West Texas Intermediate, the US oil benchmark, fell 13% to $ 68.15 a barrel as US traders returned after the Thanksgiving holiday. The international benchmark Brent fell 12% to $ 72.72 a barrel.
Both oil markers saw their biggest day-long declines since the price of WTI briefly turned negative in April 2020 at the height of the pandemic.
The price drop came days after the White House, concerned about soaring oil prices and widespread inflation, announced it would release 50 million barrels of crude from its strategic oil reserve over the next few months. months – the largest oil draw ever taken from government stocks. – in conjunction with additional contributions from five other countries.
Tuesday’s US announcement had little immediate effect on prices. But news of the Sars-Cov-2 B.1.1.529 variant, first identified in Botswana, has now overwhelmed feelings.
“It obviously remains a widely open question whether this new variant will really pose a material threat to oil demand, with vaccination rates rising sharply since the summer,” said Rory Johnston, Managing Director of Price Street, a research group. “But the markets aren’t waiting to find out. Sell now, ask questions later.
Last year’s lockdowns reduced global demand by up to 20% during the worst phase. But the easing of restrictions, cuts in supply by the Opec + alliance to producer countries, and heavy government stimulus spending have since sparked a rebound in oil prices, which have doubled since news of the vaccine’s breakthroughs was announced. the coronavirus last November.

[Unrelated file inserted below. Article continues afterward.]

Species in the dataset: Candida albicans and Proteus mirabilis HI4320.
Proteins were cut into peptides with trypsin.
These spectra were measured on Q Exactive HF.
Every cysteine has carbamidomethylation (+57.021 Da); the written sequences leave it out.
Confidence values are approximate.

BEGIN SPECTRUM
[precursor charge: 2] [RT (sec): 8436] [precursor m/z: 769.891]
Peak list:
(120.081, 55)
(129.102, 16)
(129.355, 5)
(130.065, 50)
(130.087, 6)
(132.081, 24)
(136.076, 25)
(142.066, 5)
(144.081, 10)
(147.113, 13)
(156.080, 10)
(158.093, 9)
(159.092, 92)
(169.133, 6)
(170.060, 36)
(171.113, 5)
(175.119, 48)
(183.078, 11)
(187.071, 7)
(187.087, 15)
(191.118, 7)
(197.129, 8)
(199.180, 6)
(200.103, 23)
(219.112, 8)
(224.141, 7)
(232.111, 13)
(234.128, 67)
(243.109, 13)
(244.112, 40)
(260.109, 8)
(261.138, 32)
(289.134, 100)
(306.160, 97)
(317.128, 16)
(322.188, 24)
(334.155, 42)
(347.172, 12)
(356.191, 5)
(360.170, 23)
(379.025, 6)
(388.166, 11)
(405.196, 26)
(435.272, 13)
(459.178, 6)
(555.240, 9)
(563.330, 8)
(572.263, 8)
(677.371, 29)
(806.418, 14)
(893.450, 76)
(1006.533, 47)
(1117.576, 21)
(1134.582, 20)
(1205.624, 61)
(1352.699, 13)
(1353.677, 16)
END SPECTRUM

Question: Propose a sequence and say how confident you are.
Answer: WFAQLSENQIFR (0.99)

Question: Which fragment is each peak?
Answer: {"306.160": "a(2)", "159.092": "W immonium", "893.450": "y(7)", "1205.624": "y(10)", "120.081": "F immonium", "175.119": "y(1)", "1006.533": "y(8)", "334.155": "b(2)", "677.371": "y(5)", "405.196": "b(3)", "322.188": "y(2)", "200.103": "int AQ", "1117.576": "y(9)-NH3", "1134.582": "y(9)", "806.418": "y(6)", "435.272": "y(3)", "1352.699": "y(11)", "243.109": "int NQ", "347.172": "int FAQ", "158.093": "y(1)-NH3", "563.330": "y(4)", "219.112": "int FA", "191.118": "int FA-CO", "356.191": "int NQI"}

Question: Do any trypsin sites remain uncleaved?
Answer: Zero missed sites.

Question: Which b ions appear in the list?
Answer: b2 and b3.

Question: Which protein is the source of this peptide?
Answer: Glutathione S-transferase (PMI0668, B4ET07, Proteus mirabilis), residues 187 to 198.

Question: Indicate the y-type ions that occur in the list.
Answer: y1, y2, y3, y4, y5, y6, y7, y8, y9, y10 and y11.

Other analysts have said the sudden drop in oil prices could force Opec + to halt planned supply additions – which reversed cuts made last year – at its meeting next week.
The drop in oil prices reflects “fears that the new variant could lead to widespread travel restrictions and lower demand for oil,” said Neil Shearing of Capital Economics. “OPEC is expected to meet next week and these demand issues could cause them to delay or stop their planned incremental increase in supply. “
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Opec + analysts have already predicted that the oil market will switch to a surplus in the first months of 2022 – and the surplus could increase by 1.1 million barrels per day in January and February if the United States and other countries inject 66 million barrels of oil. on the market through the planned release of their stocks.
Friday’s sale would reinforce the reluctance of Opec + leader Saudi Arabia to add too much supply, analysts said.
“The oil market is naturally sensitive to news about new [coronavirus] variations, especially given the experience of 2020 and the soaring oil prices have already seen, ”said Martijn Rats, chief commodities strategist at Morgan Stanley.
But data indicating increasing mobility outside of Europe, OPEC’s supply restriction and low production spending by oil companies will remain supporting forces once the market finds its footing, a he declared.